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Intracellular Ca2+ release from endoplasmic reticulum regulates slow wave currents and pacemaker activity of interstitial cells of Cajal.

著者 Zhu MH , Sung TS , O'Driscoll K , Koh SD , Sanders KM
Am J Physiol Cell Physiol.2015 Jan 28 ; ():ajpcell.00360.2014.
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IInterstitial cells of Cajal (ICC) provide pacemaker activity in gastrointestinal muscles that underlies segmental and peristaltic contractions. ICC generate electrical slow waves that are due to large amplitude inward currents resulting from ANO1 channels, which are Ca(2+)-activated Cl(-) channels. We investigated the hypothesis that the Ca(2+) responsible for the stochastic activation of ANO1 channels during spontaneous transient inward currents (STICs) and synchronized activation of ANO1 channels during slow wave currents comes from intracellular Ca(2+) stores. ICC, obtained from the small intestine of Kit(+/copGFP) mice, were studied under voltage and current clamp to determine the effects of blocking Ca(2+) uptake into stores and release of Ca(2+) via IP3 dependent and ryanodine-sensitive channels. Cyclocpiazonic acid, thapsigargin, 2-APB and xestospongin C inhibited STICs and slow wave currents. Ryanodine and tetracaine also inhibited STICs and slow wave currents. Store-active compounds had no direct effects on ANO1 channels expressed in HEK-293 cells. Under current clamp store-active drugs caused significant depolarization of ICC and reduced spontaneous transient depolarizations (STDs). After block of ryanodine receptors with ryanodine and tetracaine, repolarization did not restore STDs. ANO1 expressed in ICC has limited access to cytoplasmic Ca(2+) concentration, suggesting that pacemaker activity depends upon Ca(2+) dynamics in restricted microdomains. Our data from studies of isolated ICC differ somewhat from studies on intact muscles and suggest that release of Ca(2+) from both IP3 and ryanodine receptors is important in generating pacemaker activity in ICC.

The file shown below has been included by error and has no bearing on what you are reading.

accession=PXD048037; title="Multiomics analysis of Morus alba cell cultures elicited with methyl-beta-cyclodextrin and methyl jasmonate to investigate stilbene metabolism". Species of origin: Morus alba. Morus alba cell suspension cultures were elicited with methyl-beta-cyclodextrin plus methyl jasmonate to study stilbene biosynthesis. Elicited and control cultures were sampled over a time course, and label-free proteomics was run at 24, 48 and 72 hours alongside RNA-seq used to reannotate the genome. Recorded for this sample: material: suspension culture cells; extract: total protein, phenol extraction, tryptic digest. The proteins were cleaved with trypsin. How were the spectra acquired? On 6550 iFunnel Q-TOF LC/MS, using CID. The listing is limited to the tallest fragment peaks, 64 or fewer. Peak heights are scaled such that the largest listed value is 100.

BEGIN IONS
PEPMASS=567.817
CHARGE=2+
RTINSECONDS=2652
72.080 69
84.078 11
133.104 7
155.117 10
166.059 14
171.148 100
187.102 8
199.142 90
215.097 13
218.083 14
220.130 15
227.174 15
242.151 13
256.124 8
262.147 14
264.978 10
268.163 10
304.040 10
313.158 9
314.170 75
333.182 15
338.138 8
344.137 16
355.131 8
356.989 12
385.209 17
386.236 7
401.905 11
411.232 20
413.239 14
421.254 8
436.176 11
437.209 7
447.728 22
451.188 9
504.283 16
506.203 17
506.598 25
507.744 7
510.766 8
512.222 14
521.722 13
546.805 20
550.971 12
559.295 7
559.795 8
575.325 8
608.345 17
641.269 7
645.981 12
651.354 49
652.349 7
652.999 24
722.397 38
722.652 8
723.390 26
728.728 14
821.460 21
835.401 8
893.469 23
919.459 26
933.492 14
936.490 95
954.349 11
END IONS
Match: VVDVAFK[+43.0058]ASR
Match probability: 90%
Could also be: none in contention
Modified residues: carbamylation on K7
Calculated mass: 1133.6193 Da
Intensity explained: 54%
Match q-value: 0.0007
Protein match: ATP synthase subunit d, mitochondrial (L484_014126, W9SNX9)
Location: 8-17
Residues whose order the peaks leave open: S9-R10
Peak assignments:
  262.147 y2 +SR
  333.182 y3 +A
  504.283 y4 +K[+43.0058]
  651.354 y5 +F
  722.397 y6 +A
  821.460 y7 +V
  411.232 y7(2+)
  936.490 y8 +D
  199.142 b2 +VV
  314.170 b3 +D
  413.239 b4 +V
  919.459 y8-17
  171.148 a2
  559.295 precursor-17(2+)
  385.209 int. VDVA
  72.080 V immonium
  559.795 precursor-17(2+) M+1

PMID: 25631870 [PubMed - as supplied by publisher]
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